Employees with Epilepsy should also be considered when putting together a company’s evacuation processes. Flashing lights can often trigger seizures in people with Epilepsy. Thus, avoid using too many flashing lights as an indication of an emergency. A constant red light is preferable.
Ensuring the office is clean and tidy will assist both people with and without disabilities in moving around the office safely and freely, minimising the chance of tripping and falling. In addition, people who have Epilepsy can injure themselves if they fall onto something when they are having a seizure. Thus, keeping the office clean and neat is essential.
Reasonable Adjustments or Accommodation
Employers have a duty to do everything that is reasonably practicable to keep all their workers safe from harm, and this includes employees with disabilities. Very often the employer would need to consider a combination of these adjustments.
Below are some of the reasonable adjustments employers may need to consider in order to
ensure the health and safety of workers with disabilities.
The workplace should be easily accessible to all, including people who are in wheelchairs, people who have visual impairments, people who have limited mobility, etc. This will ensure employees can easily and safely enter and exit the building as and when needed.
Everyone, including people with disabilities, is entitled to a safe working environment that is conducive to successfully carrying out the requirements of the job.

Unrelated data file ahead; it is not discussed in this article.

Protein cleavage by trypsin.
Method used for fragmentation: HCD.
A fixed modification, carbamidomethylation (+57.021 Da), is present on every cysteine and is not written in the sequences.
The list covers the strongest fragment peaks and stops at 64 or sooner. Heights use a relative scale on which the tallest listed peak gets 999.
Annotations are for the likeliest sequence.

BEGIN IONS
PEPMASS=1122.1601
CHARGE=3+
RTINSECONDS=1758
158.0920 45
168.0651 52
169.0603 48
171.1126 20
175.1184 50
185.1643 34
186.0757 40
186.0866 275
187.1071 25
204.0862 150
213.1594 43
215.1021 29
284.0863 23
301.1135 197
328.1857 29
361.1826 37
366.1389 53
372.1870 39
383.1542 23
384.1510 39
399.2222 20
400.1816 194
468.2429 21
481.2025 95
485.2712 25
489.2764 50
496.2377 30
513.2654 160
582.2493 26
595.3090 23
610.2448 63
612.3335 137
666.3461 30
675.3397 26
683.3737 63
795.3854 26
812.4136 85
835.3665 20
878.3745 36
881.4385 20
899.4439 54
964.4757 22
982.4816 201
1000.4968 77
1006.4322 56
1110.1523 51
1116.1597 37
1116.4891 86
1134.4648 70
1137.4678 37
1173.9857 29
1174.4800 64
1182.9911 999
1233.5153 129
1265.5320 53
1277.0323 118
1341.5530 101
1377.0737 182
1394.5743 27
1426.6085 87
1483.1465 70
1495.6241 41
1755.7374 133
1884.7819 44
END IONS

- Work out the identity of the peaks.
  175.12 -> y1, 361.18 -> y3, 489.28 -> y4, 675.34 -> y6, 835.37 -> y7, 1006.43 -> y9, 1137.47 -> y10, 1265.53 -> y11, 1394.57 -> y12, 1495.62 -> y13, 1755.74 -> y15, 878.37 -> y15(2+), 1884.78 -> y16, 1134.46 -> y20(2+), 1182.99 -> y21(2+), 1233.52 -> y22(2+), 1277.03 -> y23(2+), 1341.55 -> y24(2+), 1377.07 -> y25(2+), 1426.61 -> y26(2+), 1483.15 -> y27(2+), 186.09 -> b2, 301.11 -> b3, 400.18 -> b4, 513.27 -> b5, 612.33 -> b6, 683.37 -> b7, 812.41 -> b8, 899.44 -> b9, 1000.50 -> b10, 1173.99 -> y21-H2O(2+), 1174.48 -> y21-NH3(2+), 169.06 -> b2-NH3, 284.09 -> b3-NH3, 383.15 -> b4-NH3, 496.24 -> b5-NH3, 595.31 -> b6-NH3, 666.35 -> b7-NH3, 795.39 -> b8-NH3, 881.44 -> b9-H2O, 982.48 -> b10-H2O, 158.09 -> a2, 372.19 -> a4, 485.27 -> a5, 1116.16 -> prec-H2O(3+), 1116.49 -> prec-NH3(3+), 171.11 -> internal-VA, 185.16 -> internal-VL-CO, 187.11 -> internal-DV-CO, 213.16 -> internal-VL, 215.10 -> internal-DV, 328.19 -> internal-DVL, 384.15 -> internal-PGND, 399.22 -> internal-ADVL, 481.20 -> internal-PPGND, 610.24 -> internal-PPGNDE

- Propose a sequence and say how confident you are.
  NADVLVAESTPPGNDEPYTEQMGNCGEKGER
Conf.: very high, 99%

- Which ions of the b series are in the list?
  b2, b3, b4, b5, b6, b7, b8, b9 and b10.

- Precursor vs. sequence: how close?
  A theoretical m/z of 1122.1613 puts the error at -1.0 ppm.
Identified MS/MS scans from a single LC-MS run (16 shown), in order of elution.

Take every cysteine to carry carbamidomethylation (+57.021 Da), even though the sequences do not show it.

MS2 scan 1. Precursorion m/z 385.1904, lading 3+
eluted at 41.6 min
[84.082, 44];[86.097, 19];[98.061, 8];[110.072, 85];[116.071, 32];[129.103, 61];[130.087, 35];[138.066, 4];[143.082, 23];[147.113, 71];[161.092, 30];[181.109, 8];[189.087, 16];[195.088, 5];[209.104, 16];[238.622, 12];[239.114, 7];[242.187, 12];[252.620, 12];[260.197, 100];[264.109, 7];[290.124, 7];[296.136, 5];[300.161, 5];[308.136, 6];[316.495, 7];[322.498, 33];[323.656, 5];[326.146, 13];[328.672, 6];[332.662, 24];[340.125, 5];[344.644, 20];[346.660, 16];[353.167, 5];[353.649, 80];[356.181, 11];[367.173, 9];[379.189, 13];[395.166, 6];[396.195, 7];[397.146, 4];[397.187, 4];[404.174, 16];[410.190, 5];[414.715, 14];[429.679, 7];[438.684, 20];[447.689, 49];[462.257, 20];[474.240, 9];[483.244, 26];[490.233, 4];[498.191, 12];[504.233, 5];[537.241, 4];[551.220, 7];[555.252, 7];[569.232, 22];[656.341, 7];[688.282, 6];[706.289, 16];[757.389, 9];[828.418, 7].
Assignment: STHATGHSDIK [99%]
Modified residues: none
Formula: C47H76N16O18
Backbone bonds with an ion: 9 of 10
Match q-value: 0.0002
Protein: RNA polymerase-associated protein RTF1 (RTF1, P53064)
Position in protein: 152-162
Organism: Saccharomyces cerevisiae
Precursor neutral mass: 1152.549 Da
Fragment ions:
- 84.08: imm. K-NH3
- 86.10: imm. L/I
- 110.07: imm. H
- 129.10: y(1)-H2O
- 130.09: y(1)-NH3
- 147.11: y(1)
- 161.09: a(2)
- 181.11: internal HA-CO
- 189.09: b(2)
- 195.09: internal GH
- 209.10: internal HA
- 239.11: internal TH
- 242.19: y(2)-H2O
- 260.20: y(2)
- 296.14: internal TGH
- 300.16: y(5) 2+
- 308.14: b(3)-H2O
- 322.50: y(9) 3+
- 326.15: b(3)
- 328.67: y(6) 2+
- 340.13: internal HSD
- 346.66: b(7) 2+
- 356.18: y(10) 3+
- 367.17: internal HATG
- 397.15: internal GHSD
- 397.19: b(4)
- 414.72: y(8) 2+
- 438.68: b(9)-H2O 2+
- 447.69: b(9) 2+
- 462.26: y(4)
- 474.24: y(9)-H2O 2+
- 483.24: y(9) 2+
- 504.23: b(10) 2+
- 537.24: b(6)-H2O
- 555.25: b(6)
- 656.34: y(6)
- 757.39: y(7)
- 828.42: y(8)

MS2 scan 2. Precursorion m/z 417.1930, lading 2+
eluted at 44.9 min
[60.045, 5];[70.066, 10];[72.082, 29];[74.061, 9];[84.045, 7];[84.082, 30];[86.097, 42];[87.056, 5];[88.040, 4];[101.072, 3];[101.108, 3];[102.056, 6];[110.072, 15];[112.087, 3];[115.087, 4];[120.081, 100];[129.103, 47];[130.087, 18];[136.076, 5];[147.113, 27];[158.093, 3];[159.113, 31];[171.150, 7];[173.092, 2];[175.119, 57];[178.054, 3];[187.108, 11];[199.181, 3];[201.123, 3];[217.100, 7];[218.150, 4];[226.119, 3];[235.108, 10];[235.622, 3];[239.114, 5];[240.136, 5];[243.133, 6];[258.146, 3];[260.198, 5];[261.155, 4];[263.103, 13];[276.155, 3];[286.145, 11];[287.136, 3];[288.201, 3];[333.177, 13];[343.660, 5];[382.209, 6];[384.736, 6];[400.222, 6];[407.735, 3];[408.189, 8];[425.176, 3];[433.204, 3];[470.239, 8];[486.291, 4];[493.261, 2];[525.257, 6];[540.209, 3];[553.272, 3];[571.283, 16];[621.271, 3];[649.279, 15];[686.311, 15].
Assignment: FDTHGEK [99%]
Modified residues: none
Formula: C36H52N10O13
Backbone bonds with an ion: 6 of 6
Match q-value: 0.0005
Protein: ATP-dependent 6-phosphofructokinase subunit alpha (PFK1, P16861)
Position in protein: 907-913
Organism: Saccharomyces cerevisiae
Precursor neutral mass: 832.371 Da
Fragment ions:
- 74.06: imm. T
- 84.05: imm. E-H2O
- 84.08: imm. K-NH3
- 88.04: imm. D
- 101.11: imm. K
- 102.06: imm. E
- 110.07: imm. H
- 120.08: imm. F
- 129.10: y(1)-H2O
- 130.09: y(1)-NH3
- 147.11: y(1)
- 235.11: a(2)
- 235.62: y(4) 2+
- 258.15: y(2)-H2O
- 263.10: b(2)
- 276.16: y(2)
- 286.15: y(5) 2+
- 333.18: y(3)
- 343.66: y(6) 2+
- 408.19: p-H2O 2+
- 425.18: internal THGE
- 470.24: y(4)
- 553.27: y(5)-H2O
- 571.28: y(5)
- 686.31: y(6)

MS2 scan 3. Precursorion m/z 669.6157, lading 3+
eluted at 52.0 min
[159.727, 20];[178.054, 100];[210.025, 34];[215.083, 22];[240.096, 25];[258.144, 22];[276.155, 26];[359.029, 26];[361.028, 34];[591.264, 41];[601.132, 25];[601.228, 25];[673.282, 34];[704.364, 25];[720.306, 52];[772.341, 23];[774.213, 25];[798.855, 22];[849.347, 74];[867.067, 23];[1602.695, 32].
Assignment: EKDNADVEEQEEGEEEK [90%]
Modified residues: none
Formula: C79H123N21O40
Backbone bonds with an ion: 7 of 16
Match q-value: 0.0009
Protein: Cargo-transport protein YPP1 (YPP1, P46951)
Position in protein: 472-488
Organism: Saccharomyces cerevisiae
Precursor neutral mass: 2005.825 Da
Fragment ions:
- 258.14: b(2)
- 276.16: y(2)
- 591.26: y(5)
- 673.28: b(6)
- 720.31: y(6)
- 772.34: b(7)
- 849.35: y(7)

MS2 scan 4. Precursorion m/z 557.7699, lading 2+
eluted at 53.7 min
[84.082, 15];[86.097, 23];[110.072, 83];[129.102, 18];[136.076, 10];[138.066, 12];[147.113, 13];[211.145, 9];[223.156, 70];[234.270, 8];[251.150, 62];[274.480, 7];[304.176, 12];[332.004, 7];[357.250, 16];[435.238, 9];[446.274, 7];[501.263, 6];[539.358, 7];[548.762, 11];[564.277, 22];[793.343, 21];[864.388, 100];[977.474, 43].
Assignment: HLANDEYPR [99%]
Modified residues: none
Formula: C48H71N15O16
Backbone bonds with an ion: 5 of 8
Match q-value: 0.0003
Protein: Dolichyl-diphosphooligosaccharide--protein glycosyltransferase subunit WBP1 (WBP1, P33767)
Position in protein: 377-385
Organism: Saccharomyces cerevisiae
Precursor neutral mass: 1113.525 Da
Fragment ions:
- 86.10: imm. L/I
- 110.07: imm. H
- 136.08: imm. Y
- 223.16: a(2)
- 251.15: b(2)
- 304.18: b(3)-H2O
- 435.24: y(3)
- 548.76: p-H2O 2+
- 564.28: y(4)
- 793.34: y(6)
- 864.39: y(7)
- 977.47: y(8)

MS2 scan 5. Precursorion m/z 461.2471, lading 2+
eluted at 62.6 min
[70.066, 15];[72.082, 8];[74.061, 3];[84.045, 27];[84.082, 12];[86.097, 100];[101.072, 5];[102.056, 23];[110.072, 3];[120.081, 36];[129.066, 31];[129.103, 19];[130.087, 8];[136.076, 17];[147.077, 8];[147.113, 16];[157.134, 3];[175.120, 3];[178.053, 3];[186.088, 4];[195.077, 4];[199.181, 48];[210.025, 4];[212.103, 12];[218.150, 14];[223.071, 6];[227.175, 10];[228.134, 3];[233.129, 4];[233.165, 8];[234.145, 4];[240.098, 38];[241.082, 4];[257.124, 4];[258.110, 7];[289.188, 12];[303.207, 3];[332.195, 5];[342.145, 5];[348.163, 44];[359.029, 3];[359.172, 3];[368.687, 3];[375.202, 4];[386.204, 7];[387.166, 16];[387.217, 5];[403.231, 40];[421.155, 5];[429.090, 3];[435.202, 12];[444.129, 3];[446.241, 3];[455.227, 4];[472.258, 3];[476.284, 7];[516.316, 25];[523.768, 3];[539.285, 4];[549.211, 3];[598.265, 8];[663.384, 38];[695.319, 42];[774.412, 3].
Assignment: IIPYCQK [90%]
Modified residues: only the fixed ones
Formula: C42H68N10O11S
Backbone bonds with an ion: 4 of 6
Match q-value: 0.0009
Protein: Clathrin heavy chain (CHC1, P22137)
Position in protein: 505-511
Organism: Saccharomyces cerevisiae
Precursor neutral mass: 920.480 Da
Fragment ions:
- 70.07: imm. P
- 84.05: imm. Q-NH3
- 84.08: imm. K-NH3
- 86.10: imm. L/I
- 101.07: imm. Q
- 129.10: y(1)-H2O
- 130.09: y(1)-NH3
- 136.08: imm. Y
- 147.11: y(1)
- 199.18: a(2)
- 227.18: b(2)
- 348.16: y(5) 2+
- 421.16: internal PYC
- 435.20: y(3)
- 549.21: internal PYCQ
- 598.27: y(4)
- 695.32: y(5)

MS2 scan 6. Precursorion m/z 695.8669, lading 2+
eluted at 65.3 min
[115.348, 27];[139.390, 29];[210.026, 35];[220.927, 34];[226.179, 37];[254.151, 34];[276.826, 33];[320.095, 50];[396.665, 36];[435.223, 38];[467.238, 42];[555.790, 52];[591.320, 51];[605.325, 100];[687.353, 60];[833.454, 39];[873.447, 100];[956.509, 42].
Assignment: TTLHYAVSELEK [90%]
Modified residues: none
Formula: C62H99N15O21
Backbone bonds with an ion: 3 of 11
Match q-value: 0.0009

Examples of reasonable accommodations that will ensure a safe working environment for people with disabilities include:
When entering an industrial site, it is common to see markings for personal protective equipment (PPE) such as hard hats, steel toe cap boots, protective eye or ear wear etc.
There may be instances where standard PPE may not be suitable. Some environments require all employees to wear safety boots, however, if an employee has Post-Polio, for example, and uses callipers or a built up shoe to assist with mobility, adhering to these safety requirements may be very difficult or impossible. Due to increased risk, compulsory intervention may be necessary and the person should be restricted from accessing the environment.
Alternatively, the workplace may consider, as part of reasonable accommodation, specialised custom-made footwear that would allow the person to work in the space, or seek an alternative environment in which the employee may work. If no solutions can be found to safely accommodate the employee in the work environment, the person would be deemed unfit for the role, as they would not be able to perform any of the inherent requirements of the job.
Ensuring that your Health and Safety procedures and systems consider people with disabilities in the workplace is crucial for their safety. There are a number of items and steps that can be easily implemented to ensure the workplace is safe for all staff members, including those with disabilities. All people are different and require different accommodations and safety measures. Thus, a “one size fits all” approach is not encouraged. It is the responsibility of employees with disabilities to inform their employer about a potential hazard as well as their right to ask for potential accommodation that can be implemented to make the workplace a safer environment for all.